According to Casentini, a bible is complete, the core characters have been designed, and the digital development of the backgrounds has started. The 52 x 11-minute series will be 2D-animated with 3D elements, and Casentini says Cirque and Saban are actively seeking co-production partners. “We are looking at a bunch of different Canadian studios in conjunction with Cirque Média to help us produce the series, but no official decision has been made yet,” he says.
As for scripts, Zweig is currently writing episode one and a number of premises have been turned into full story outlines.
The narrative begins at Luna’s birthday party. After her friends leave, she receives a special gift from her mischievous aunt Zuzu—a mysterious box adorned with a petunia and filled with unusual toy characters. The box is also inscribed with the phrase, “Make the impossible possible today…feel your heart, touch your mind, and swirl away!” When Luna speaks the words, she is magically transported to the world of Amazia, where the toy characters from the box come to life and accompany her on wondrous adventures.
One of Luna’s friends, Sammy-Stretch, is a playful character who is fluent in gibberish (how Cirque!), and has accordions for limbs that make music when they move. He loves riddles and games, and he often challenges Luna to try new things.
Bibi Bubbles, Amazia’s excitable brainiac tour guide, and cuddly Koalaroo, who has a kangaroo tail, the body of a koala bear and springs for legs, round out the core ensemble. A particularly creative aspect of the Bibi Bubbles character is that her thoughts can be seen by other characters because they appear in bubbles that pop out of her ears.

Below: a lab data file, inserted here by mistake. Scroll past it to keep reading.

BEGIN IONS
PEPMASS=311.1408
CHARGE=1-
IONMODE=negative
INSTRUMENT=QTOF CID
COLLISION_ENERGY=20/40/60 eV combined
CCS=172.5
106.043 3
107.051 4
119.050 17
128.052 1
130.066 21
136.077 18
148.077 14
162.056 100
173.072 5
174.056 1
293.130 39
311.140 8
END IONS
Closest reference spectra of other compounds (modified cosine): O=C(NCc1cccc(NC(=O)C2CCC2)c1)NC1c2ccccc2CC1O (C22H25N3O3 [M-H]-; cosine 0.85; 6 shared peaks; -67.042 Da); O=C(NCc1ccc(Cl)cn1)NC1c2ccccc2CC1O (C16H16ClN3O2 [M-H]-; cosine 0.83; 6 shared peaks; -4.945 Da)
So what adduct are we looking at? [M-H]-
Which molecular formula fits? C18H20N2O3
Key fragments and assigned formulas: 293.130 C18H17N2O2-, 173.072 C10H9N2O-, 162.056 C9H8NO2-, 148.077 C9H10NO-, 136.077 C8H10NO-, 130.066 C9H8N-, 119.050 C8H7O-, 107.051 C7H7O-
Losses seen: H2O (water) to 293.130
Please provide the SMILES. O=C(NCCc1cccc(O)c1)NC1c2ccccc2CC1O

As for unique environments, the series features a mood willow tree that changes a character’s hair color to suit their mood when they walk under it. Wiggly lily pads also react to characters’ emotions.
In the development of the show’s characters, Méthé says a number of Cirque artists were called on for creative input. “A bunch of them are involved and have produced all sorts of elements that are in the present course of development. We will keep on this path because it is working really well,” he says.
With positive early reactions across the board from broadcasters at MIPCOM, and a deal close to being secured with a global distribution partner, Cirque and Saban are confident in the potential of the IP.
“It’s exciting and frightening because we have to deliver,” says Méthé.
Lamarre concurs. “The risk is that we have to produce a series that will not only be appealing to viewers, but that will be a good demonstration of our brand, too,” he says. “Our consumers have very specific expectations of what Cirque is all about, and it’s very important that moms recognize the creativity in the new brand. Obviously, we don’t want to disappoint them.”
With delivery of the series expected for summer 2016, Cirque and Saban are also exploring ways to extend Luna Petunia to interactive, digital, learning and other consumer products. “As the creative is developing, we are paying a great deal of attention to how the storylines, characters and visuals can translate to the other platforms,” says Dekel.
One of the ultimate goals, according to Lamarre, would be to launch an immersive live experience and bring the property back to what Cirque does best. “The greatest reward we could have, and it would be a first for us, would be to establish a character that has enough impact to integrate into a live show.”
This article originally appeared in the February/March 2015 issue of Kidscreen